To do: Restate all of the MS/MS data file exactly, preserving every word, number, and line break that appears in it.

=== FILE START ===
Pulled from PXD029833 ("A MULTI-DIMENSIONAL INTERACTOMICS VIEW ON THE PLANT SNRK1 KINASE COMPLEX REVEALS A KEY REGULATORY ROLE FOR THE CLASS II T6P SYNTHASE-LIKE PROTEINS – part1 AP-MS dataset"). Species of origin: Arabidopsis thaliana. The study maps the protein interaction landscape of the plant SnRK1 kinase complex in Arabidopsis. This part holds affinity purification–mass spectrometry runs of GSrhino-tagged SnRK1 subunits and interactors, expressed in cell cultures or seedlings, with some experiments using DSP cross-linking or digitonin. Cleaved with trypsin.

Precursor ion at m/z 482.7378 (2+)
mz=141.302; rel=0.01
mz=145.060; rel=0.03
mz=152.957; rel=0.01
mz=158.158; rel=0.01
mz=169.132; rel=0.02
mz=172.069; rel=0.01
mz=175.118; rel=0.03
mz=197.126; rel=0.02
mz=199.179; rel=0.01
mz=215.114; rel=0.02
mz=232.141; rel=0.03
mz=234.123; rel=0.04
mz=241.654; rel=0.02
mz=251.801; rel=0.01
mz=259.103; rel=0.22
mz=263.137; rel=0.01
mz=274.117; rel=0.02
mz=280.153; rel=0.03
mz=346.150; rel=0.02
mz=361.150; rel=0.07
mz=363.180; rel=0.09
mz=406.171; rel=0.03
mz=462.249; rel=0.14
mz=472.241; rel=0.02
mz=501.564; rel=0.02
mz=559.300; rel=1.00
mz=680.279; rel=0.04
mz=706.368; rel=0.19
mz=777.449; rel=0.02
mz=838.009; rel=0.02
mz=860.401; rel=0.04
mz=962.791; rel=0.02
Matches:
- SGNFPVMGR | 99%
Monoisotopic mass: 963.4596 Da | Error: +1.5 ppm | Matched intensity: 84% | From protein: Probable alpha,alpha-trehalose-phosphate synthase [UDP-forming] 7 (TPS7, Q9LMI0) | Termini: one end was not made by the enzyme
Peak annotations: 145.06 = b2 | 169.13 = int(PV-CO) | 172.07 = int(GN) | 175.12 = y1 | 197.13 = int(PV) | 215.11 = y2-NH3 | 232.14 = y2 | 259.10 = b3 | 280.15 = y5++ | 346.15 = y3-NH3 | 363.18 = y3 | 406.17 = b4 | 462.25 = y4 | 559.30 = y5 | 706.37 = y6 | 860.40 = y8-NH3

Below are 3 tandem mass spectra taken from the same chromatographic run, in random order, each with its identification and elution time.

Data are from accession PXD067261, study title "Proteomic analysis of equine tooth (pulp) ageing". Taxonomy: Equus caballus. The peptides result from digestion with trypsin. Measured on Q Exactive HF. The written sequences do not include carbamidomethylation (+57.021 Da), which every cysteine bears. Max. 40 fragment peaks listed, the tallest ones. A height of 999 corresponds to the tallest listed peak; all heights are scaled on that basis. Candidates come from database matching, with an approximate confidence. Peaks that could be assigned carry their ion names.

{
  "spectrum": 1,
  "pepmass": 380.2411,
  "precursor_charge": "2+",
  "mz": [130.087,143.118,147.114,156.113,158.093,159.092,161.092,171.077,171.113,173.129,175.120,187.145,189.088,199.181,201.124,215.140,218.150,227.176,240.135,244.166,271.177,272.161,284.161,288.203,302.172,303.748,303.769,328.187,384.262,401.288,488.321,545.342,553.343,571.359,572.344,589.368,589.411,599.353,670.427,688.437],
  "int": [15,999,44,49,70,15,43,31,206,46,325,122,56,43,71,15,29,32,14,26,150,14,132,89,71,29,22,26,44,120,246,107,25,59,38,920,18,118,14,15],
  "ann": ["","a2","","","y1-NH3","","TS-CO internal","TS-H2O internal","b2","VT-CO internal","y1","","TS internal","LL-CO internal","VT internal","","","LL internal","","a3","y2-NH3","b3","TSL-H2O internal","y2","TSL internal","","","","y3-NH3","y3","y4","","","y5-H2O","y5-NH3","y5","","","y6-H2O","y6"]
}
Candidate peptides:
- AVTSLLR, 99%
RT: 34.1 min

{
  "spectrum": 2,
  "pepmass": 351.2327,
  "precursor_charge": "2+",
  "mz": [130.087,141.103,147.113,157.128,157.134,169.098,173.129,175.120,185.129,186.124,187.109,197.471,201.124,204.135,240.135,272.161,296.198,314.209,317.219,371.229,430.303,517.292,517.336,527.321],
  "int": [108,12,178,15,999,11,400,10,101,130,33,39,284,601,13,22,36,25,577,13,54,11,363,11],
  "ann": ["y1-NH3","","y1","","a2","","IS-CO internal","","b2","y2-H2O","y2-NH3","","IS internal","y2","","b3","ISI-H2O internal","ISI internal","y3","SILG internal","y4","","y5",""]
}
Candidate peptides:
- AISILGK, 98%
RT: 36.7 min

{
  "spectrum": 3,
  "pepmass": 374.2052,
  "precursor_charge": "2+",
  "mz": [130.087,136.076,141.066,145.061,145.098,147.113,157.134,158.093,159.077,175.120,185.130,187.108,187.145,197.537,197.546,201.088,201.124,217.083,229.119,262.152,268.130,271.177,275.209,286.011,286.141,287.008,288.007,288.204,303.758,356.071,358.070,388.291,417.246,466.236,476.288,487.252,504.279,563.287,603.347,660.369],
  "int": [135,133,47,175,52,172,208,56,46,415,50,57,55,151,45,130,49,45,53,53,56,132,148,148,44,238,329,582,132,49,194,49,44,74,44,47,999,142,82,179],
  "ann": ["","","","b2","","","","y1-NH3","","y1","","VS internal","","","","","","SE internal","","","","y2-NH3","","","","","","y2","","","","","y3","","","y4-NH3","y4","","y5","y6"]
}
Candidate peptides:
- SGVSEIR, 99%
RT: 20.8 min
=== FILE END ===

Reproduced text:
Pulled from PXD029833 ("A MULTI-DIMENSIONAL INTERACTOMICS VIEW ON THE PLANT SNRK1 KINASE COMPLEX REVEALS A KEY REGULATORY ROLE FOR THE CLASS II T6P SYNTHASE-LIKE PROTEINS – part1 AP-MS dataset"). Species of origin: Arabidopsis thaliana. The study maps the protein interaction landscape of the plant SnRK1 kinase complex in Arabidopsis. This part holds affinity purification–mass spectrometry runs of GSrhino-tagged SnRK1 subunits and interactors, expressed in cell cultures or seedlings, with some experiments using DSP cross-linking or digitonin. Cleaved with trypsin.

Precursor ion at m/z 482.7378 (2+)
mz=141.302; rel=0.01
mz=145.060; rel=0.03
mz=152.957; rel=0.01
mz=158.158; rel=0.01
mz=169.132; rel=0.02
mz=172.069; rel=0.01
mz=175.118; rel=0.03
mz=197.126; rel=0.02
mz=199.179; rel=0.01
mz=215.114; rel=0.02
mz=232.141; rel=0.03
mz=234.123; rel=0.04
mz=241.654; rel=0.02
mz=251.801; rel=0.01
mz=259.103; rel=0.22
mz=263.137; rel=0.01
mz=274.117; rel=0.02
mz=280.153; rel=0.03
mz=346.150; rel=0.02
mz=361.150; rel=0.07
mz=363.180; rel=0.09
mz=406.171; rel=0.03
mz=462.249; rel=0.14
mz=472.241; rel=0.02
mz=501.564; rel=0.02
mz=559.300; rel=1.00
mz=680.279; rel=0.04
mz=706.368; rel=0.19
mz=777.449; rel=0.02
mz=838.009; rel=0.02
mz=860.401; rel=0.04
mz=962.791; rel=0.02
Matches:
- SGNFPVMGR | 99%
Monoisotopic mass: 963.4596 Da | Error: +1.5 ppm | Matched intensity: 84% | From protein: Probable alpha,alpha-trehalose-phosphate synthase [UDP-forming] 7 (TPS7, Q9LMI0) | Termini: one end was not made by the enzyme
Peak annotations: 145.06 = b2 | 169.13 = int(PV-CO) | 172.07 = int(GN) | 175.12 = y1 | 197.13 = int(PV) | 215.11 = y2-NH3 | 232.14 = y2 | 259.10 = b3 | 280.15 = y5++ | 346.15 = y3-NH3 | 363.18 = y3 | 406.17 = b4 | 462.25 = y4 | 559.30 = y5 | 706.37 = y6 | 860.40 = y8-NH3

Below are 3 tandem mass spectra taken from the same chromatographic run, in random order, each with its identification and elution time.

Data are from accession PXD067261, study title "Proteomic analysis of equine tooth (pulp) ageing". Taxonomy: Equus caballus. The peptides result from digestion with trypsin. Measured on Q Exactive HF. The written sequences do not include carbamidomethylation (+57.021 Da), which every cysteine bears. Max. 40 fragment peaks listed, the tallest ones. A height of 999 corresponds to the tallest listed peak; all heights are scaled on that basis. Candidates come from database matching, with an approximate confidence. Peaks that could be assigned carry their ion names.

{
  "spectrum": 1,
  "pepmass": 380.2411,
  "precursor_charge": "2+",
  "mz": [130.087,143.118,147.114,156.113,158.093,159.092,161.092,171.077,171.113,173.129,175.120,187.145,189.088,199.181,201.124,215.140,218.150,227.176,240.135,244.166,271.177,272.161,284.161,288.203,302.172,303.748,303.769,328.187,384.262,401.288,488.321,545.342,553.343,571.359,572.344,589.368,589.411,599.353,670.427,688.437],
  "int": [15,999,44,49,70,15,43,31,206,46,325,122,56,43,71,15,29,32,14,26,150,14,132,89,71,29,22,26,44,120,246,107,25,59,38,920,18,118,14,15],
  "ann": ["","a2","","","y1-NH3","","TS-CO internal","TS-H2O internal","b2","VT-CO internal","y1","","TS internal","LL-CO internal","VT internal","","","LL internal","","a3","y2-NH3","b3","TSL-H2O internal","y2","TSL internal","","","","y3-NH3","y3","y4","","","y5-H2O","y5-NH3","y5","","","y6-H2O","y6"]
}
Candidate peptides:
- AVTSLLR, 99%
RT: 34.1 min

{
  "spectrum": 2,
  "pepmass": 351.2327,
  "precursor_charge": "2+",
  "mz": [130.087,141.103,147.113,157.128,157.134,169.098,173.129,175.120,185.129,186.124,187.109,197.471,201.124,204.135,240.135,272.161,296.198,314.209,317.219,371.229,430.303,517.292,517.336,527.321],
  "int": [108,12,178,15,999,11,400,10,101,130,33,39,284,601,13,22,36,25,577,13,54,11,363,11],
  "ann": ["y1-NH3","","y1","","a2","","IS-CO internal","","b2","y2-H2O","y2-NH3","","IS internal","y2","","b3","ISI-H2O internal","ISI internal","y3","SILG internal","y4","","y5",""]
}
Candidate peptides:
- AISILGK, 98%
RT: 36.7 min

{
  "spectrum": 3,
  "pepmass": 374.2052,
  "precursor_charge": "2+",
  "mz": [130.087,136.076,141.066,145.061,145.098,147.113,157.134,158.093,159.077,175.120,185.130,187.108,187.145,197.537,197.546,201.088,201.124,217.083,229.119,262.152,268.130,271.177,275.209,286.011,286.141,287.008,288.007,288.204,303.758,356.071,358.070,388.291,417.246,466.236,476.288,487.252,504.279,563.287,603.347,660.369],
  "int": [135,133,47,175,52,172,208,56,46,415,50,57,55,151,45,130,49,45,53,53,56,132,148,148,44,238,329,582,132,49,194,49,44,74,44,47,999,142,82,179],
  "ann": ["","","","b2","","","","y1-NH3","","y1","","VS internal","","","","","","SE internal","","","","y2-NH3","","","","","","y2","","","","","y3","","","y4-NH3","y4","","y5","y6"]
}
Candidate peptides:
- SGVSEIR, 99%
RT: 20.8 min